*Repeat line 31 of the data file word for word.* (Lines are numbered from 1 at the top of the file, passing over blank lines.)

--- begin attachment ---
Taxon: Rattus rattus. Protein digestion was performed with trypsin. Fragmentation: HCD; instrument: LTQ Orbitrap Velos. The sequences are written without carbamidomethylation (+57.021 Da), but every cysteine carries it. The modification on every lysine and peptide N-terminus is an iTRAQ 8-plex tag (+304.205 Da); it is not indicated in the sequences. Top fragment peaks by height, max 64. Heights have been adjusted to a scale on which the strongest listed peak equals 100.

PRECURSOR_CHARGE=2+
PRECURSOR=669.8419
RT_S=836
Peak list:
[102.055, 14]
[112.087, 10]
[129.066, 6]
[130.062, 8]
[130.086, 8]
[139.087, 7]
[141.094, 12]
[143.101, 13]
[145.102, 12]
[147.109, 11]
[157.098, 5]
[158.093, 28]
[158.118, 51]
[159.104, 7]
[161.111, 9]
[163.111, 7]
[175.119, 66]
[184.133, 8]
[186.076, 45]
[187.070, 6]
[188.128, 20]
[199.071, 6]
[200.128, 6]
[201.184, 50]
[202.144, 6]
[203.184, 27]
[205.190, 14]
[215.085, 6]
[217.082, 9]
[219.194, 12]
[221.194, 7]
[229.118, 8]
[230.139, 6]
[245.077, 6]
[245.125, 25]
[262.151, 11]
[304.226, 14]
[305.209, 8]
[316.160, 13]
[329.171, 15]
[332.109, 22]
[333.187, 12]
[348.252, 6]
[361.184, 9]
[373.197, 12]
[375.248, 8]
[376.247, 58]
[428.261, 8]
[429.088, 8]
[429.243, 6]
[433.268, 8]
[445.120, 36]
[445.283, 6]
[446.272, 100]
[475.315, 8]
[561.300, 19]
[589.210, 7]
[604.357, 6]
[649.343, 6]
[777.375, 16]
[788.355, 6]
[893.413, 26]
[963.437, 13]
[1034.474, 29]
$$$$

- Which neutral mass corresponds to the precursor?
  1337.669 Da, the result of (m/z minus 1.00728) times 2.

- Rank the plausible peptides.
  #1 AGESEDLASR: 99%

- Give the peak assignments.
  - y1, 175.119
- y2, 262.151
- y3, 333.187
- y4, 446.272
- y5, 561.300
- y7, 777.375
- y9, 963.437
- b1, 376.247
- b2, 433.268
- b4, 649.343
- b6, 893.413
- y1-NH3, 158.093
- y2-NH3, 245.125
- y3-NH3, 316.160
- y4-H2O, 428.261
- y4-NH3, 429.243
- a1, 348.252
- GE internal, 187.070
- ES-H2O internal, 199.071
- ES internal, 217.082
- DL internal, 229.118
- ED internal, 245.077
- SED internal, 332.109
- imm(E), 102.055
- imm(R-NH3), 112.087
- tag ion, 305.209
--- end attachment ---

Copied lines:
[203.184, 27]